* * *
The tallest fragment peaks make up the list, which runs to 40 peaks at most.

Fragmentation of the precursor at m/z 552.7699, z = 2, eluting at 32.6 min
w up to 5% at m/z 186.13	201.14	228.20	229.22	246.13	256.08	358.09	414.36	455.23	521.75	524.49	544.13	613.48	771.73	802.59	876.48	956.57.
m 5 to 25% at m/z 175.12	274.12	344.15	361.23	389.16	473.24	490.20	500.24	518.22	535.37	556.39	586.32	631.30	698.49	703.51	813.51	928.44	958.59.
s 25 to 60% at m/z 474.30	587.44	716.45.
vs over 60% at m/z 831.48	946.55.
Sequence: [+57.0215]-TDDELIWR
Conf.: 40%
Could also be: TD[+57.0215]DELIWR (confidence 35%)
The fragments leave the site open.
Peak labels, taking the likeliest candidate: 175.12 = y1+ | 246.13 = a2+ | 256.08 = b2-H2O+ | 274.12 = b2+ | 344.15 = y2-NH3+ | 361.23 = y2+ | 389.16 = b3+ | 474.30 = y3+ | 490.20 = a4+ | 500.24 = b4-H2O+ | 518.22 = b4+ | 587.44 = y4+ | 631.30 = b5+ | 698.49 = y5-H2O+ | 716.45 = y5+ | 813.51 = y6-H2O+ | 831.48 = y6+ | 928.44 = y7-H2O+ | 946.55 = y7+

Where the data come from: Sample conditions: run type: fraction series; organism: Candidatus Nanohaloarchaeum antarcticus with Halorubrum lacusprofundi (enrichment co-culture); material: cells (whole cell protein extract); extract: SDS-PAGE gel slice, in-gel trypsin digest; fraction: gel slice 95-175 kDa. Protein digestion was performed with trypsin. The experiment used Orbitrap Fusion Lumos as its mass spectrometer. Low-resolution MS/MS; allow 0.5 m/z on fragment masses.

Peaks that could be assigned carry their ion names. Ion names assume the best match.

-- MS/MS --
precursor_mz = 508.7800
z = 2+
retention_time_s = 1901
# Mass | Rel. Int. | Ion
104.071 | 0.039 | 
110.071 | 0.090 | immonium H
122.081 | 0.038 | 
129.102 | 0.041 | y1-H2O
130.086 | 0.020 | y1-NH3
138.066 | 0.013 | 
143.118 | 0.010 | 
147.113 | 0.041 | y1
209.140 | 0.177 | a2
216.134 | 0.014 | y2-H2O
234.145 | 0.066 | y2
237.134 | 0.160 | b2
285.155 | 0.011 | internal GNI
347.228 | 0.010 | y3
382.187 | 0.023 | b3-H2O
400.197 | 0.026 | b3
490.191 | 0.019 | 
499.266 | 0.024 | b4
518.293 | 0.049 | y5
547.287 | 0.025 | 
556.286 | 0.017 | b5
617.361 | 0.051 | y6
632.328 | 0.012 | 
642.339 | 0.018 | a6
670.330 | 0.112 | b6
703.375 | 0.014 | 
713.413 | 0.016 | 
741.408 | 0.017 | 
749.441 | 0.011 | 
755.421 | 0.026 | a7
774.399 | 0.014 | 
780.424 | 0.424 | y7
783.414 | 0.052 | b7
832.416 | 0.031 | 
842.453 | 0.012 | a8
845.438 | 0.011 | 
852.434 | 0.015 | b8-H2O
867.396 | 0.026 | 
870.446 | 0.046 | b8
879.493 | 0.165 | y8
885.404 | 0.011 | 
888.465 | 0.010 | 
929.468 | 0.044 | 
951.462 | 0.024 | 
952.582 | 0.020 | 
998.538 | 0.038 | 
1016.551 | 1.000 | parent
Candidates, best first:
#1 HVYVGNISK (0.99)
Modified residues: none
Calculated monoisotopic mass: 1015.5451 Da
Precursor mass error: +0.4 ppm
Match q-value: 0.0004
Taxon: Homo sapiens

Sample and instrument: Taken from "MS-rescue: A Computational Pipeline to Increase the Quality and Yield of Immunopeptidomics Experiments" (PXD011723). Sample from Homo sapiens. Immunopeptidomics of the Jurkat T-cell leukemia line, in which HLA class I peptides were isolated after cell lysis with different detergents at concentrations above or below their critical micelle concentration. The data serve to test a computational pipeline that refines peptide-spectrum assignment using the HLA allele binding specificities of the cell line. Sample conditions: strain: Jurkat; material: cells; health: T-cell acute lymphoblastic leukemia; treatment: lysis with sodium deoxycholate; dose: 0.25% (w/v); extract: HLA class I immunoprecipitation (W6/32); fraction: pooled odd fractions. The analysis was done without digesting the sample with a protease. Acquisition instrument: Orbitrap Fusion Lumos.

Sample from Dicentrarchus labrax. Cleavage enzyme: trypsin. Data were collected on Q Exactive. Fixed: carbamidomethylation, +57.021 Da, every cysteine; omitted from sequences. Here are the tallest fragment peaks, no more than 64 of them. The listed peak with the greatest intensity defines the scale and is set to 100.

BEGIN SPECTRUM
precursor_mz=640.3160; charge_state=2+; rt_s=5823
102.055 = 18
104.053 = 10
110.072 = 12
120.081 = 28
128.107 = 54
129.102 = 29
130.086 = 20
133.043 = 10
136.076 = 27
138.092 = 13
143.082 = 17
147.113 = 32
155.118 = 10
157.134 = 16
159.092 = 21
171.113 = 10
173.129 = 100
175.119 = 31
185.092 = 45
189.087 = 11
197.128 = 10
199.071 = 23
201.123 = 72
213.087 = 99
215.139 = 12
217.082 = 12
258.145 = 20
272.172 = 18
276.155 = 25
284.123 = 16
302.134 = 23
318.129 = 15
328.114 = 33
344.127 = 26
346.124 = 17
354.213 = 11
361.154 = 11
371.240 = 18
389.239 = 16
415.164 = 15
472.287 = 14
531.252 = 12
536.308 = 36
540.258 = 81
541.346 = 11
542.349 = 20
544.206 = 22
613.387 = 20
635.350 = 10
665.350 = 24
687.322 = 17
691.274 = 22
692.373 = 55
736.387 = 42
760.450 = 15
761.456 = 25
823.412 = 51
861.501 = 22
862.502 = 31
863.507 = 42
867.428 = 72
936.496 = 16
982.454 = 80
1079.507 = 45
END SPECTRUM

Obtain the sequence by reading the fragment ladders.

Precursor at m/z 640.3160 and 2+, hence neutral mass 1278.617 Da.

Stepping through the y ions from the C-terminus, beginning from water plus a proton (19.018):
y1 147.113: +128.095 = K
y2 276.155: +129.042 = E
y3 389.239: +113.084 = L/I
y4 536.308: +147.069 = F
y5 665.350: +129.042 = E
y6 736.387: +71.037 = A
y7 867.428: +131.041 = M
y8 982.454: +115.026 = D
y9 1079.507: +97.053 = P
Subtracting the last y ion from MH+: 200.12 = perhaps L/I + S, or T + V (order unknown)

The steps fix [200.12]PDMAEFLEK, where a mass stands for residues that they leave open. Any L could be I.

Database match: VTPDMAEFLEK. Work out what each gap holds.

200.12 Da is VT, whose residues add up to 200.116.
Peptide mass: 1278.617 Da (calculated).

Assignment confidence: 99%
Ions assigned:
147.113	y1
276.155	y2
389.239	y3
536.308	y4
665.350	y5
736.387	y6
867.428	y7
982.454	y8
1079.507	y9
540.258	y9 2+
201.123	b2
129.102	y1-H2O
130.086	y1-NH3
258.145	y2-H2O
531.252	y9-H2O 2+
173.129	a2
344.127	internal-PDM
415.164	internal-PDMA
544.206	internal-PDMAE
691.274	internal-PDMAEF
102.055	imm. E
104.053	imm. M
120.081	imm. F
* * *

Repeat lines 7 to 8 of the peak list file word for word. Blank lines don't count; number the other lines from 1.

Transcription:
Sequence: [+57.0215]-TDDELIWR
Conf.: 40%